Wilhelm Lehmbruck: Sculpture "Mother with Child" (1907), version in artificial marble

Wilhelm Lehmbruck:
Sculpture "Mother with Child" (1907), version in artificial marble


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Edition in artificial marble| patinated | format 25.5 x 26 x 22 cm (W/H/D), weight ca. 5.7 kg.

Wilhelm Lehmbruck: Sculpture "Mother with Child" (1907), version in artificial marble

The "Mother with Child" theme concerned Lehmbruck all his life. The 1907 edition is a central work of his first Parisian exhibition; it shows the happy-living mother and it is still clearly indebted to the classical sculpture. Lehmbruck's exceptional sense of measure and proportion already heralds the plastic condensation of his later works. The sculpture was made after Lehmbruck's first Italian tour and may be oriented with its Pietà posture to the old masters admired there.

Sculpture model after the original, Format 25,5 x 26 x 22 cm (W/H/D). Edition in white artificial marble. Polymer Ars Mundi museum replica, hand-cast and hand-patinated. Weight ca. 5.7 kg.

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Wilhelm Lehmbruck is considered to be one of the pioneers of modern sculpture of the 20th century At the Art Academy in Dusseldorf, he became master student of Karl Janssen in 1901. In 1904, the first major exhibition of Rodin in Germany left lasting impression on the students. His artistic environment certain instrumental development of Lehmbrucks: in Paris in 1910 he met Matisse, Archipenko, Brancusi and Modigliani, who promoted his way to the expressionistic plastic

Marble powder bound by a polymer. Artificial marble is characterized by a fine white surface that comes very close to marble.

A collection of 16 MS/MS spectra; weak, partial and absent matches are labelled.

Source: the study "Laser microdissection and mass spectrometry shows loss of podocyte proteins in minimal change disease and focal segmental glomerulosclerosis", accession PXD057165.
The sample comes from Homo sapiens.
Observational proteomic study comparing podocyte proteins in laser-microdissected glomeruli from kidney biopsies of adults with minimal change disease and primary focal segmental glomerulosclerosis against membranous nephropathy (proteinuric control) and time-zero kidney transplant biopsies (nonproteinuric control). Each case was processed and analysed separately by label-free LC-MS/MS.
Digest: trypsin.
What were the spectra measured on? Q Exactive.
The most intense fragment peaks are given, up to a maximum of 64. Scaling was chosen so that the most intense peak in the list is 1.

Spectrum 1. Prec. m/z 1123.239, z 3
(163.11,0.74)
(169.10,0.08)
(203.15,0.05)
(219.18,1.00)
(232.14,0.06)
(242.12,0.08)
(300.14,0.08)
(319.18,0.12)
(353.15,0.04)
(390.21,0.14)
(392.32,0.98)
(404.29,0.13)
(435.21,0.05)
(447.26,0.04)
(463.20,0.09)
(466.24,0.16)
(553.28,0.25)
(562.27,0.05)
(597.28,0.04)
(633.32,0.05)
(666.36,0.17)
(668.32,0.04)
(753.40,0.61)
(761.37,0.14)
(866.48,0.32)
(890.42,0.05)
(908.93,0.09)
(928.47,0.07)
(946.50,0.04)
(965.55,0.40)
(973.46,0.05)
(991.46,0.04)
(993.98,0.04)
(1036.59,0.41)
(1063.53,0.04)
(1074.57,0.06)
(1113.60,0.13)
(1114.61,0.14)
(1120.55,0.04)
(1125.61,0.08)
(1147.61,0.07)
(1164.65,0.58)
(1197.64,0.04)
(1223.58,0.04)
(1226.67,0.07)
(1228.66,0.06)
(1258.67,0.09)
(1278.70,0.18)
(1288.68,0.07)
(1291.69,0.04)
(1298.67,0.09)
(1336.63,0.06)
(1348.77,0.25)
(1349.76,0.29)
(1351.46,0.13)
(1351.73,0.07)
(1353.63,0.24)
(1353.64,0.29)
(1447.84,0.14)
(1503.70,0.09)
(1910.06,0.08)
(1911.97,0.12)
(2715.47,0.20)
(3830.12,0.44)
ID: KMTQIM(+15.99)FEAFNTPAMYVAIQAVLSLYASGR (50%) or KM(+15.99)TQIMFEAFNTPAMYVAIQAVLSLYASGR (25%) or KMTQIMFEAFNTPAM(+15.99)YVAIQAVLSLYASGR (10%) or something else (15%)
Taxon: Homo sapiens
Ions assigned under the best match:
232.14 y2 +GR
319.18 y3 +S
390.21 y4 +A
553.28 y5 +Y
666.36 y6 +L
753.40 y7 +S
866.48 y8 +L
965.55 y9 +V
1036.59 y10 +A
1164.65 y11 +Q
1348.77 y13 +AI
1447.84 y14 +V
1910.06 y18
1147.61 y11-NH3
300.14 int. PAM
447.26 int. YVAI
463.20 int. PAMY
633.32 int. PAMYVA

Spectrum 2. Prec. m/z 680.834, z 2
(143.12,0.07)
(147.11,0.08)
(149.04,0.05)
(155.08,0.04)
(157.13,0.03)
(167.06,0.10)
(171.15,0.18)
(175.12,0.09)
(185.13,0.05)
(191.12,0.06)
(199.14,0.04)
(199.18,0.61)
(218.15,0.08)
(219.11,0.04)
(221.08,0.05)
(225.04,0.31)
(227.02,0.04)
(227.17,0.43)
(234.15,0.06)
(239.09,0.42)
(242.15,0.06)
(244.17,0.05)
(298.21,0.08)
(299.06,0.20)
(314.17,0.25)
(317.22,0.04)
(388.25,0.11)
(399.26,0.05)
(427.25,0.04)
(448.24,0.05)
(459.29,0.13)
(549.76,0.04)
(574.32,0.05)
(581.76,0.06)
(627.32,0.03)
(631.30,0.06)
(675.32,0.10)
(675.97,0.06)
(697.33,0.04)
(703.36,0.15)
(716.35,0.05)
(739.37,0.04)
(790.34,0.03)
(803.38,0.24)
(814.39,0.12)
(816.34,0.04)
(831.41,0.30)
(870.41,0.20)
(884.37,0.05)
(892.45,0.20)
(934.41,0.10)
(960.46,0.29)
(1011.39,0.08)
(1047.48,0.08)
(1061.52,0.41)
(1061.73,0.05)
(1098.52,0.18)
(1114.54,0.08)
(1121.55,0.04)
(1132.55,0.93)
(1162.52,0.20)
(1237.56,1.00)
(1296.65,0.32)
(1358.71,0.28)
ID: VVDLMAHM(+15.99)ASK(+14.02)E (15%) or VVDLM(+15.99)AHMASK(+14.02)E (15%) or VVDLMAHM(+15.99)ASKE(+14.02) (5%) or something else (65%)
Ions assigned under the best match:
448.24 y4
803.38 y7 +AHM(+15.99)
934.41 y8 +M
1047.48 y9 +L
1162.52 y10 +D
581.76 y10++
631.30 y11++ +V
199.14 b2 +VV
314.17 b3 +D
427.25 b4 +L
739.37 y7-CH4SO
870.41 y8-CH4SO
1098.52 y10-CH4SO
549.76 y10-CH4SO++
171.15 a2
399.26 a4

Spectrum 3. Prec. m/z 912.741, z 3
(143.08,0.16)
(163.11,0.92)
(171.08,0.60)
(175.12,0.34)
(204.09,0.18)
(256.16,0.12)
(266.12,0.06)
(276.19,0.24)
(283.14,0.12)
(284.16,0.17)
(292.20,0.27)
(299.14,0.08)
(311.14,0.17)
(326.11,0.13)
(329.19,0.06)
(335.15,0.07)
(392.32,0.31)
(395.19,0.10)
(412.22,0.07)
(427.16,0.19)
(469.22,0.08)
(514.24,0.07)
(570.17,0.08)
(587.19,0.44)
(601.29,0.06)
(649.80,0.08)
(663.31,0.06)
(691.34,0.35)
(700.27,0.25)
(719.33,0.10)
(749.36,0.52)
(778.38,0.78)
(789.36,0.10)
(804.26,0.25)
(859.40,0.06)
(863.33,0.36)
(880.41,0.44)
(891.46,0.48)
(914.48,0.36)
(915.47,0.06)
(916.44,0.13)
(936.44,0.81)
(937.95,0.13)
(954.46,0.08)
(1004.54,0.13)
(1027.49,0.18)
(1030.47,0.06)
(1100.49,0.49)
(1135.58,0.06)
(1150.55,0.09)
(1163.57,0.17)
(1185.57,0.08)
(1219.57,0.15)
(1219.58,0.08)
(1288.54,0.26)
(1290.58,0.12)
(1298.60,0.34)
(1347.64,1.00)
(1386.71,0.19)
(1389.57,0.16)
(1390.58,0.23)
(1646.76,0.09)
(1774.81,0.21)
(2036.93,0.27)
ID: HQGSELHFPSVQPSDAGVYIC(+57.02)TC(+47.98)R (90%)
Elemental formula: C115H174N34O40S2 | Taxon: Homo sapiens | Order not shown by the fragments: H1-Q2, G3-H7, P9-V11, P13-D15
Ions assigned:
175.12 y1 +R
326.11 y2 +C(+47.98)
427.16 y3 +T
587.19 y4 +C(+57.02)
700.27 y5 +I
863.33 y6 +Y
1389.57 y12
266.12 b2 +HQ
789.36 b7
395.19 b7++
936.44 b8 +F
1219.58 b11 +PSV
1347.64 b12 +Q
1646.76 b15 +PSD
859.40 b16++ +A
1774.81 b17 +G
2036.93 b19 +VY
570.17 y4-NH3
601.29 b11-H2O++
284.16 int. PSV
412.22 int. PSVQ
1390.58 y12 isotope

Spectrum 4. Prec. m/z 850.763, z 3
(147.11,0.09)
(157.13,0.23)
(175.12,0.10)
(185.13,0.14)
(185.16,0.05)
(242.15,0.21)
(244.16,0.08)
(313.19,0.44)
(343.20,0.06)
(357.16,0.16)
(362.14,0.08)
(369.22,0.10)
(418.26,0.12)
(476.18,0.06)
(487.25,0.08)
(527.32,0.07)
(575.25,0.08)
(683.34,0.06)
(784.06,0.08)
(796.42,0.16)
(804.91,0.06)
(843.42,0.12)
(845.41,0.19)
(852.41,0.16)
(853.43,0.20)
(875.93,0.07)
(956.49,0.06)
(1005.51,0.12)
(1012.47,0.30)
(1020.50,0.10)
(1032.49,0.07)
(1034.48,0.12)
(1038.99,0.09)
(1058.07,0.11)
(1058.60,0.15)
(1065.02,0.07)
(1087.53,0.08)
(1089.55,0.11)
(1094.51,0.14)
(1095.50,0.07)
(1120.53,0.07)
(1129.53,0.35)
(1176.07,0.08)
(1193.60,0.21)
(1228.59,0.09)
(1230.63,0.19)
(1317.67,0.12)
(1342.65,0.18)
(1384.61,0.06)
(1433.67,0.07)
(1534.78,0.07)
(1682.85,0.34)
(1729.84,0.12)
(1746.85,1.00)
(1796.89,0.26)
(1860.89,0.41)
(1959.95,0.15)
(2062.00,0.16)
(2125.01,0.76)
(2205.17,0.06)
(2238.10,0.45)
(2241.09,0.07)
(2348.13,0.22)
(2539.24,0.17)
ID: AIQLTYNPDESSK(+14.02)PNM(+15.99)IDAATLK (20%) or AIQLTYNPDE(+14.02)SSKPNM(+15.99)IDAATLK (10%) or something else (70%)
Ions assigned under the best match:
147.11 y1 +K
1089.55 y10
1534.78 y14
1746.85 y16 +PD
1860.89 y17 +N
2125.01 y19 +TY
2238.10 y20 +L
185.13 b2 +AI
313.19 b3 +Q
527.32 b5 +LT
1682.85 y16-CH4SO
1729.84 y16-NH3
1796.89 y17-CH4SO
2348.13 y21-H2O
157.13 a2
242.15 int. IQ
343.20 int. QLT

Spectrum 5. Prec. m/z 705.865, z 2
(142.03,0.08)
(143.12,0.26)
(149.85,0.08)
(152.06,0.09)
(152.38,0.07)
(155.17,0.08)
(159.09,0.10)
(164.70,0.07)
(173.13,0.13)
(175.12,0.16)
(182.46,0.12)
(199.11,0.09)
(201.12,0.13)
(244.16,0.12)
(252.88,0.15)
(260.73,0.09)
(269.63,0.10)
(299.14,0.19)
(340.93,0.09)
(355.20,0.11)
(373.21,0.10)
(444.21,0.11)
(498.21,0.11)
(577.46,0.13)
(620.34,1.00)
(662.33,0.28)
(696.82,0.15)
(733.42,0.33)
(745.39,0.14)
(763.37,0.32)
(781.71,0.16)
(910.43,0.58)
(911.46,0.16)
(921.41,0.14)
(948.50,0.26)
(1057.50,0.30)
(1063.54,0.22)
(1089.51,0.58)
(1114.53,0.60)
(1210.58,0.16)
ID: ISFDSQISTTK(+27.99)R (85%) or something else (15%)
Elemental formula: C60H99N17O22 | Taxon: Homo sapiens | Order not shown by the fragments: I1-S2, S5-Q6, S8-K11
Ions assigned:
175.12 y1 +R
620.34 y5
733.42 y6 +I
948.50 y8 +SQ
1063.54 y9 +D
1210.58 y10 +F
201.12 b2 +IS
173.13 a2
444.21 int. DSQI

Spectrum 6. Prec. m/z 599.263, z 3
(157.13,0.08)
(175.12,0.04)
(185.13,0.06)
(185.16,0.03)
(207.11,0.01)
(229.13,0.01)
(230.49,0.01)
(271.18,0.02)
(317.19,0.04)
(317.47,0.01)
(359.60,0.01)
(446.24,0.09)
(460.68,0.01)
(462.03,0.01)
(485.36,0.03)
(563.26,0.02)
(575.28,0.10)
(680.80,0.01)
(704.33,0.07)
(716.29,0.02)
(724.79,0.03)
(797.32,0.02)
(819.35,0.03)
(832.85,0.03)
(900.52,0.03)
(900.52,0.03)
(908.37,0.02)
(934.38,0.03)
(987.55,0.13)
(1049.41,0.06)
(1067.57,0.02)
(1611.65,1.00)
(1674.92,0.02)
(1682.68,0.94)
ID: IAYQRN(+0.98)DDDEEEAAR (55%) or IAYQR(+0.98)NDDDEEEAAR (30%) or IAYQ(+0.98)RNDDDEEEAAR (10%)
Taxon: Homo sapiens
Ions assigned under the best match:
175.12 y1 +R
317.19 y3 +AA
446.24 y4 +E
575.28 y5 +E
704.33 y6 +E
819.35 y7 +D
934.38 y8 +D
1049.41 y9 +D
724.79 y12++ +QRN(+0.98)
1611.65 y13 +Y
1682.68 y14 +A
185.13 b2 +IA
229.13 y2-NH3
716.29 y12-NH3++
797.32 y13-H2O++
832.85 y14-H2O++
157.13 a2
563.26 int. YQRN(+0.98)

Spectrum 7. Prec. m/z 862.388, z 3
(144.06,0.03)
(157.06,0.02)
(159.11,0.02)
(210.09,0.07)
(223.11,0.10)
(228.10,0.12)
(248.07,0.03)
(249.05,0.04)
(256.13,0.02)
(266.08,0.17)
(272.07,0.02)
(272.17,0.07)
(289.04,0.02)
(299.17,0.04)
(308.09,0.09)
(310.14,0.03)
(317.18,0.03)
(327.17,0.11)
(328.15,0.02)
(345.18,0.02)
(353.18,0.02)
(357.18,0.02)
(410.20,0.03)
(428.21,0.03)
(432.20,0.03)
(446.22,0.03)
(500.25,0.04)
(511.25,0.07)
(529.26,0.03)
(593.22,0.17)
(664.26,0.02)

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A plastic work of sculptural art made of wood, stone, ivory, bronze or other metals.

While sculptures from wood, ivory or stone are made directly from the block of material, for bronze casting a working model is prepared at first. Usually it is made of clay or other easily shaped materials.

The prime time of sculpture after the Roman antiquity was the Renaissance. Impressionism gave a new impulse to the sculptural arts. Also the contemporary artists, such as Jorg Immendorf, Andora, and Markus Lupertz enriched the sculpture with outstanding works.

Artistic movement that replaced the Impressionism in the early 20th century.

Expressionism is the German form of the art revolution in painting, graphics and sculpture, which found its precursor in the works of Paul Cézanne, Vincent van Gogh and Paul Gauguin in the late 19th century. The Expressionists tried to advance to the basic elements of painting. With vibrant, unbroken colors in large areas and with the emphasis on line and the resulting targeted suggestive expressiveness they fought against the artistic taste established by bourgeoisie.

The most important representatives of Expressionism were the founders of "Die Brücke" (The Bridge): Ernst Ludwig Kirchner, Erich Heckel, Karl Schmidt-Rottluff, Max Pechstein, Otto Mueller and Franz Marc, August Macke, among others.

Masters of Viennese Expressionism are Egon Schiele and Oskar Kokoschka.

The Fauvism is the French form of Expressionism.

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